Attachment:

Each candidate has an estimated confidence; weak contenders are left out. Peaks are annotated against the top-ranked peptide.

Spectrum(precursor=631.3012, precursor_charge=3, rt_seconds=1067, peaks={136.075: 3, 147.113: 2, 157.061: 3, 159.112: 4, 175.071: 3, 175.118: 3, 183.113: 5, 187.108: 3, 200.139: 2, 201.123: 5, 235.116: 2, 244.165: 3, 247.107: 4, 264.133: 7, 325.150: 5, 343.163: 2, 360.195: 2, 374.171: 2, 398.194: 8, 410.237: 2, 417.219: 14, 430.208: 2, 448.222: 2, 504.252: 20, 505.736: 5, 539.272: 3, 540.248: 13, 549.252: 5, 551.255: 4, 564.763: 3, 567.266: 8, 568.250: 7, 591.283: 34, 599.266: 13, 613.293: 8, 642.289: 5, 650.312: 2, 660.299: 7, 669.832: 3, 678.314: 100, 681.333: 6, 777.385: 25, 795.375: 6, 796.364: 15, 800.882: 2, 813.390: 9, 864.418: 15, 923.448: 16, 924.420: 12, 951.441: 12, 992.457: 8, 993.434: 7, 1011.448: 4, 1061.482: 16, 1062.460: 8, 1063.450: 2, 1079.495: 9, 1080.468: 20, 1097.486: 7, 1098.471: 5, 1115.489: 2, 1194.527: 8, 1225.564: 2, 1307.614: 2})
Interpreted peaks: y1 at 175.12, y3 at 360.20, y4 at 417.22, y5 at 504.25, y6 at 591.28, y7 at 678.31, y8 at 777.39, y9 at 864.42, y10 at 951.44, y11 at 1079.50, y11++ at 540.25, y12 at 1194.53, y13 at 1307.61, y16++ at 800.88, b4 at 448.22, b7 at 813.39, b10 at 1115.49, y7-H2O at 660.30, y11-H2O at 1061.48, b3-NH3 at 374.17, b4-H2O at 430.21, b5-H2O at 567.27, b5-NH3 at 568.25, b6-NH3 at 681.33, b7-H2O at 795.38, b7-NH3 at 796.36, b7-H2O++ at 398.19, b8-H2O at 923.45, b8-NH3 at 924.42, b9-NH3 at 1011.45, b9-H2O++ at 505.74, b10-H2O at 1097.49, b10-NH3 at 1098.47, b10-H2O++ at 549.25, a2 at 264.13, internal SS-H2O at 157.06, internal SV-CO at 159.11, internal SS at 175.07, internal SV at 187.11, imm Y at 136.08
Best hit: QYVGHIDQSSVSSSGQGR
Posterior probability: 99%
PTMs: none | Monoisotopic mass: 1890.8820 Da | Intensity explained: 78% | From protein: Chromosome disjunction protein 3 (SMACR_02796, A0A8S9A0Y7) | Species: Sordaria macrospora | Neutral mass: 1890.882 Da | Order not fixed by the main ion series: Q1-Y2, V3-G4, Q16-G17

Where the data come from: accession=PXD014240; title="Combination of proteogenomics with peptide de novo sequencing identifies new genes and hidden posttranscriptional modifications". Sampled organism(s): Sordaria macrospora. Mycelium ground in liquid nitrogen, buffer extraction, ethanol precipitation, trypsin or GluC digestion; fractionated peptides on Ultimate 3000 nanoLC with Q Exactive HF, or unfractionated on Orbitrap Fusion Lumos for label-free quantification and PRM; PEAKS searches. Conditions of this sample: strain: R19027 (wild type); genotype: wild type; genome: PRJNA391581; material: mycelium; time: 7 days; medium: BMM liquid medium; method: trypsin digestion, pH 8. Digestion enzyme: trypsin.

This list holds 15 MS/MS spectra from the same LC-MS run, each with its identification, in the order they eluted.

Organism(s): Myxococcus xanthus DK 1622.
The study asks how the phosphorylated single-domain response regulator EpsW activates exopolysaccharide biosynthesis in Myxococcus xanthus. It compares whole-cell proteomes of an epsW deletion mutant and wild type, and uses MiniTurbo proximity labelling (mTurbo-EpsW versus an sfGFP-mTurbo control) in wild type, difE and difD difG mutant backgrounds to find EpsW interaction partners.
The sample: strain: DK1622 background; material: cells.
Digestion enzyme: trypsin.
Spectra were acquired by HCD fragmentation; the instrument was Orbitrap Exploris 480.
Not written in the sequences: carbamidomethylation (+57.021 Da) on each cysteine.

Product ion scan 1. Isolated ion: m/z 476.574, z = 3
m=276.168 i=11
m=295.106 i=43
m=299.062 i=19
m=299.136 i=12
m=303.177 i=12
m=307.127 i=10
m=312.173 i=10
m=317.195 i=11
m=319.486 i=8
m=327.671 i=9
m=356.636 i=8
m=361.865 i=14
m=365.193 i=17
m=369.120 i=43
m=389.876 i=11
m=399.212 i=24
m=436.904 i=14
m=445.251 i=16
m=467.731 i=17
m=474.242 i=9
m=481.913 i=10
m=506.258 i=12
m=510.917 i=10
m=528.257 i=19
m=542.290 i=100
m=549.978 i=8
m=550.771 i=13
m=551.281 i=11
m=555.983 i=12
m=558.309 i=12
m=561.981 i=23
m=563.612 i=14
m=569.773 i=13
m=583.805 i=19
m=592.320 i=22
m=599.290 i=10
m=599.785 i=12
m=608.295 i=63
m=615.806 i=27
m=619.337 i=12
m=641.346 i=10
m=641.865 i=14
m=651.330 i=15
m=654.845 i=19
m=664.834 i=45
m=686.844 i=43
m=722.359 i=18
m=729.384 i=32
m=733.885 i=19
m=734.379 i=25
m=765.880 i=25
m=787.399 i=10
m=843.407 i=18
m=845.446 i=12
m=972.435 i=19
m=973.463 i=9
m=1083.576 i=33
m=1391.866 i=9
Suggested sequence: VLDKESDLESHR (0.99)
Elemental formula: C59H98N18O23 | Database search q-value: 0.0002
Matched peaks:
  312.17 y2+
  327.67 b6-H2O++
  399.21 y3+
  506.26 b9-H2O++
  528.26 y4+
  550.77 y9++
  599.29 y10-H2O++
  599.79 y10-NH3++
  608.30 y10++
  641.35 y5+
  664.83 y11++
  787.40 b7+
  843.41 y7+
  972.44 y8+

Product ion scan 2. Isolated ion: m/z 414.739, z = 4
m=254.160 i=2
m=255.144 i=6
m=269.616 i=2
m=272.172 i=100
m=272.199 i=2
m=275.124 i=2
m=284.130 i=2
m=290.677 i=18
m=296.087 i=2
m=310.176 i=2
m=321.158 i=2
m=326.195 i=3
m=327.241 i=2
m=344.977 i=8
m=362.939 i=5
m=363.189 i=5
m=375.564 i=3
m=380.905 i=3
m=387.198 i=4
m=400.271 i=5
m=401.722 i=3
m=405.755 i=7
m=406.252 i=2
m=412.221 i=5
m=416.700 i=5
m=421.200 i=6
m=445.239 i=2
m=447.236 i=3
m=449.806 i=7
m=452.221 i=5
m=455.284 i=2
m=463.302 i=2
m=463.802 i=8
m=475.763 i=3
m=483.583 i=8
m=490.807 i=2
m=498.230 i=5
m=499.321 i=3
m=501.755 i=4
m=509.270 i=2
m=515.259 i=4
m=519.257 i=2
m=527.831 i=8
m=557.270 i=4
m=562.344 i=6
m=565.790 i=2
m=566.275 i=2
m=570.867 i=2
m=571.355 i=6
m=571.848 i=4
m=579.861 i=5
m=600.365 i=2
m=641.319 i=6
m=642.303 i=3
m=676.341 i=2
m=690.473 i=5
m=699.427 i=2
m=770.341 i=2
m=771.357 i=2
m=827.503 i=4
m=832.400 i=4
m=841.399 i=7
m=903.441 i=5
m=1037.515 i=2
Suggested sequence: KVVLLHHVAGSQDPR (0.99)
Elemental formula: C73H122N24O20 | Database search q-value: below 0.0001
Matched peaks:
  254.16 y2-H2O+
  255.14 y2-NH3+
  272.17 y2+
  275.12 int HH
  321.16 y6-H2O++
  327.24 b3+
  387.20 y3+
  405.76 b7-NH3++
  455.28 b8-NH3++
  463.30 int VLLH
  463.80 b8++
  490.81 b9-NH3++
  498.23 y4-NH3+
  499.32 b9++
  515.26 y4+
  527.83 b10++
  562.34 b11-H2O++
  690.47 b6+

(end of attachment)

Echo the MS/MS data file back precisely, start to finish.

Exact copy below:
Each candidate has an estimated confidence; weak contenders are left out. Peaks are annotated against the top-ranked peptide.

Spectrum(precursor=631.3012, precursor_charge=3, rt_seconds=1067, peaks={136.075: 3, 147.113: 2, 157.061: 3, 159.112: 4, 175.071: 3, 175.118: 3, 183.113: 5, 187.108: 3, 200.139: 2, 201.123: 5, 235.116: 2, 244.165: 3, 247.107: 4, 264.133: 7, 325.150: 5, 343.163: 2, 360.195: 2, 374.171: 2, 398.194: 8, 410.237: 2, 417.219: 14, 430.208: 2, 448.222: 2, 504.252: 20, 505.736: 5, 539.272: 3, 540.248: 13, 549.252: 5, 551.255: 4, 564.763: 3, 567.266: 8, 568.250: 7, 591.283: 34, 599.266: 13, 613.293: 8, 642.289: 5, 650.312: 2, 660.299: 7, 669.832: 3, 678.314: 100, 681.333: 6, 777.385: 25, 795.375: 6, 796.364: 15, 800.882: 2, 813.390: 9, 864.418: 15, 923.448: 16, 924.420: 12, 951.441: 12, 992.457: 8, 993.434: 7, 1011.448: 4, 1061.482: 16, 1062.460: 8, 1063.450: 2, 1079.495: 9, 1080.468: 20, 1097.486: 7, 1098.471: 5, 1115.489: 2, 1194.527: 8, 1225.564: 2, 1307.614: 2})
Interpreted peaks: y1 at 175.12, y3 at 360.20, y4 at 417.22, y5 at 504.25, y6 at 591.28, y7 at 678.31, y8 at 777.39, y9 at 864.42, y10 at 951.44, y11 at 1079.50, y11++ at 540.25, y12 at 1194.53, y13 at 1307.61, y16++ at 800.88, b4 at 448.22, b7 at 813.39, b10 at 1115.49, y7-H2O at 660.30, y11-H2O at 1061.48, b3-NH3 at 374.17, b4-H2O at 430.21, b5-H2O at 567.27, b5-NH3 at 568.25, b6-NH3 at 681.33, b7-H2O at 795.38, b7-NH3 at 796.36, b7-H2O++ at 398.19, b8-H2O at 923.45, b8-NH3 at 924.42, b9-NH3 at 1011.45, b9-H2O++ at 505.74, b10-H2O at 1097.49, b10-NH3 at 1098.47, b10-H2O++ at 549.25, a2 at 264.13, internal SS-H2O at 157.06, internal SV-CO at 159.11, internal SS at 175.07, internal SV at 187.11, imm Y at 136.08
Best hit: QYVGHIDQSSVSSSGQGR
Posterior probability: 99%
PTMs: none | Monoisotopic mass: 1890.8820 Da | Intensity explained: 78% | From protein: Chromosome disjunction protein 3 (SMACR_02796, A0A8S9A0Y7) | Species: Sordaria macrospora | Neutral mass: 1890.882 Da | Order not fixed by the main ion series: Q1-Y2, V3-G4, Q16-G17

Where the data come from: accession=PXD014240; title="Combination of proteogenomics with peptide de novo sequencing identifies new genes and hidden posttranscriptional modifications". Sampled organism(s): Sordaria macrospora. Mycelium ground in liquid nitrogen, buffer extraction, ethanol precipitation, trypsin or GluC digestion; fractionated peptides on Ultimate 3000 nanoLC with Q Exactive HF, or unfractionated on Orbitrap Fusion Lumos for label-free quantification and PRM; PEAKS searches. Conditions of this sample: strain: R19027 (wild type); genotype: wild type; genome: PRJNA391581; material: mycelium; time: 7 days; medium: BMM liquid medium; method: trypsin digestion, pH 8. Digestion enzyme: trypsin.

This list holds 15 MS/MS spectra from the same LC-MS run, each with its identification, in the order they eluted.

Organism(s): Myxococcus xanthus DK 1622.
The study asks how the phosphorylated single-domain response regulator EpsW activates exopolysaccharide biosynthesis in Myxococcus xanthus. It compares whole-cell proteomes of an epsW deletion mutant and wild type, and uses MiniTurbo proximity labelling (mTurbo-EpsW versus an sfGFP-mTurbo control) in wild type, difE and difD difG mutant backgrounds to find EpsW interaction partners.
The sample: strain: DK1622 background; material: cells.
Digestion enzyme: trypsin.
Spectra were acquired by HCD fragmentation; the instrument was Orbitrap Exploris 480.
Not written in the sequences: carbamidomethylation (+57.021 Da) on each cysteine.

Product ion scan 1. Isolated ion: m/z 476.574, z = 3
m=276.168 i=11
m=295.106 i=43
m=299.062 i=19
m=299.136 i=12
m=303.177 i=12
m=307.127 i=10
m=312.173 i=10
m=317.195 i=11
m=319.486 i=8
m=327.671 i=9
m=356.636 i=8
m=361.865 i=14
m=365.193 i=17
m=369.120 i=43
m=389.876 i=11
m=399.212 i=24
m=436.904 i=14
m=445.251 i=16
m=467.731 i=17
m=474.242 i=9
m=481.913 i=10
m=506.258 i=12
m=510.917 i=10
m=528.257 i=19
m=542.290 i=100
m=549.978 i=8
m=550.771 i=13
m=551.281 i=11
m=555.983 i=12
m=558.309 i=12
m=561.981 i=23
m=563.612 i=14
m=569.773 i=13
m=583.805 i=19
m=592.320 i=22
m=599.290 i=10
m=599.785 i=12
m=608.295 i=63
m=615.806 i=27
m=619.337 i=12
m=641.346 i=10
m=641.865 i=14
m=651.330 i=15
m=654.845 i=19
m=664.834 i=45
m=686.844 i=43
m=722.359 i=18
m=729.384 i=32
m=733.885 i=19
m=734.379 i=25
m=765.880 i=25
m=787.399 i=10
m=843.407 i=18
m=845.446 i=12
m=972.435 i=19
m=973.463 i=9
m=1083.576 i=33
m=1391.866 i=9
Suggested sequence: VLDKESDLESHR (0.99)
Elemental formula: C59H98N18O23 | Database search q-value: 0.0002
Matched peaks:
  312.17 y2+
  327.67 b6-H2O++
  399.21 y3+
  506.26 b9-H2O++
  528.26 y4+
  550.77 y9++
  599.29 y10-H2O++
  599.79 y10-NH3++
  608.30 y10++
  641.35 y5+
  664.83 y11++
  787.40 b7+
  843.41 y7+
  972.44 y8+

Product ion scan 2. Isolated ion: m/z 414.739, z = 4
m=254.160 i=2
m=255.144 i=6
m=269.616 i=2
m=272.172 i=100
m=272.199 i=2
m=275.124 i=2
m=284.130 i=2
m=290.677 i=18
m=296.087 i=2
m=310.176 i=2
m=321.158 i=2
m=326.195 i=3
m=327.241 i=2
m=344.977 i=8
m=362.939 i=5
m=363.189 i=5
m=375.564 i=3
m=380.905 i=3
m=387.198 i=4
m=400.271 i=5
m=401.722 i=3
m=405.755 i=7
m=406.252 i=2
m=412.221 i=5
m=416.700 i=5
m=421.200 i=6
m=445.239 i=2
m=447.236 i=3
m=449.806 i=7
m=452.221 i=5
m=455.284 i=2
m=463.302 i=2
m=463.802 i=8
m=475.763 i=3
m=483.583 i=8
m=490.807 i=2
m=498.230 i=5
m=499.321 i=3
m=501.755 i=4
m=509.270 i=2
m=515.259 i=4
m=519.257 i=2
m=527.831 i=8
m=557.270 i=4
m=562.344 i=6
m=565.790 i=2
m=566.275 i=2
m=570.867 i=2
m=571.355 i=6
m=571.848 i=4
m=579.861 i=5
m=600.365 i=2
m=641.319 i=6
m=642.303 i=3
m=676.341 i=2
m=690.473 i=5
m=699.427 i=2
m=770.341 i=2
m=771.357 i=2
m=827.503 i=4
m=832.400 i=4
m=841.399 i=7
m=903.441 i=5
m=1037.515 i=2
Suggested sequence: KVVLLHHVAGSQDPR (0.99)
Elemental formula: C73H122N24O20 | Database search q-value: below 0.0001
Matched peaks:
  254.16 y2-H2O+
  255.14 y2-NH3+
  272.17 y2+
  275.12 int HH
  321.16 y6-H2O++
  327.24 b3+
  387.20 y3+
  405.76 b7-NH3++
  455.28 b8-NH3++
  463.30 int VLLH
  463.80 b8++
  490.81 b9-NH3++
  498.23 y4-NH3+
  499.32 b9++
  515.26 y4+
  527.83 b10++
  562.34 b11-H2O++
  690.47 b6+